NASA scientist Steven Squyres to speak on Mars rovers expedition for the Assembly Series

Steven Squyres will present the William C. Ferguson Lecture titled “Roving Mars: Spirit, Opportunity and the Exploration of the Red Planet” at 11 a.m., February 8, in Graham Chapel as part of the Assembly Series.

Steven Squyres

Like his former professor, the late astronomer Carl Sagan, Squyres has a passion for space exploration and he hopes the current Mars mission will rekindle the public’s interest as they share in the exploration of the surface of another world. The two rovers landed on Mars two years ago and are helping astronomers determine whether or not there was life on the planet. The robotic explorers will examine Mars’ rocks and soil for minerals signaling the past presence of water.

Squyres is the scientific principal investigator for the Mars Exploration Rovers Project, which he first conceived in 1987 and which got NASA’s green light a decade later. He oversees the science operations of both rovers and a team of 170 researchers at NASA’s Jet Propulsion Laboratory. He has helped design, build and test all the scientific tools on the twin 400-pound solar-powered rovers.

He is the Goldwin Smith Professor of Astronomy at Cornell University. He earned a Ph.D. from Cornell in 1982. He specializes in planetary sciences and has a particular interest in the tectonics of Venus, the history of water on Mars, and the geophysics of the icy satellites of the outer planets.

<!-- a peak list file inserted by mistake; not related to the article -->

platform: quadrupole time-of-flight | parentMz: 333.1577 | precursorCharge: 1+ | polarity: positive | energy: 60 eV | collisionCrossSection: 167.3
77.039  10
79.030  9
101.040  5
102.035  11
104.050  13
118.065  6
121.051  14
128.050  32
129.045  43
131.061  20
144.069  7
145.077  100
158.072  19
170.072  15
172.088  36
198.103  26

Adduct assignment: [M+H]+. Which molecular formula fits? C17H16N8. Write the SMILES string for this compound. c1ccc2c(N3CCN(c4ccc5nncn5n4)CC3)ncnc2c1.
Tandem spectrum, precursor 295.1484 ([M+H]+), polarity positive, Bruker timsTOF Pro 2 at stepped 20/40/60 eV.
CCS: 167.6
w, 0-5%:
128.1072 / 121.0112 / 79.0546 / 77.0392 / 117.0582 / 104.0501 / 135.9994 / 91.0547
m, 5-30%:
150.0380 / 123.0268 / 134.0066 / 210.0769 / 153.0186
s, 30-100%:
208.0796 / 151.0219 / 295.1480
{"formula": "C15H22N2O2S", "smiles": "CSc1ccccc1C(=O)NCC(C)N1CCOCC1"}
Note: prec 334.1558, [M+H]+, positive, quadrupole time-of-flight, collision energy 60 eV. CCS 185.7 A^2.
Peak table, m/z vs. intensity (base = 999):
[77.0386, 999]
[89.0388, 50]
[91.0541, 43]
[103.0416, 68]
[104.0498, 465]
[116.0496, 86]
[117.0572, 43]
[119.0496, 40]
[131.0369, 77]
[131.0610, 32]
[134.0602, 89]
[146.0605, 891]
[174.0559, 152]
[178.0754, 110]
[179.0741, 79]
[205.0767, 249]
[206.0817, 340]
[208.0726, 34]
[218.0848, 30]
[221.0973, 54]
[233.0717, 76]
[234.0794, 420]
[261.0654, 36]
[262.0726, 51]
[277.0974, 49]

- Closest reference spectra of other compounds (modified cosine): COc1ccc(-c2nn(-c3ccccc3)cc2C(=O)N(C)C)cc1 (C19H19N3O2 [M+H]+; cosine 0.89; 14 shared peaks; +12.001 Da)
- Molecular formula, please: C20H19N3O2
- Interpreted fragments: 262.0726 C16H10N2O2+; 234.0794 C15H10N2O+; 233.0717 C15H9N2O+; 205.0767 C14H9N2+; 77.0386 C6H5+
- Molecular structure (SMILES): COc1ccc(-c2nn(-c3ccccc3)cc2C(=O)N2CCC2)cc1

St. Louis is honored to have the top two Mars Exploration Rovers’ scientists at the same event. Ray Arvidson, who is the deputy principal scientist of the Athena instruments on the twin rover mission, will introduce Steve Squyres. Arvidson is the James S. McDonnell Distinguished University Professor and chair of the Earth and Planetary Sciences Department at Washington University. He directs the department’s Remote Sensing Laboratory, which is involved in many aspects of NASA’s planetary exploratory programs, including developing science objectives, plans for missions, data analysis and archiving.

The event is free and open to the public. Graham Chapel is located north of Mallinckrodt Center on the Washington University Hilltop campus.

For more information, call (314) 935-4620 or visit the Assembly Series Web page (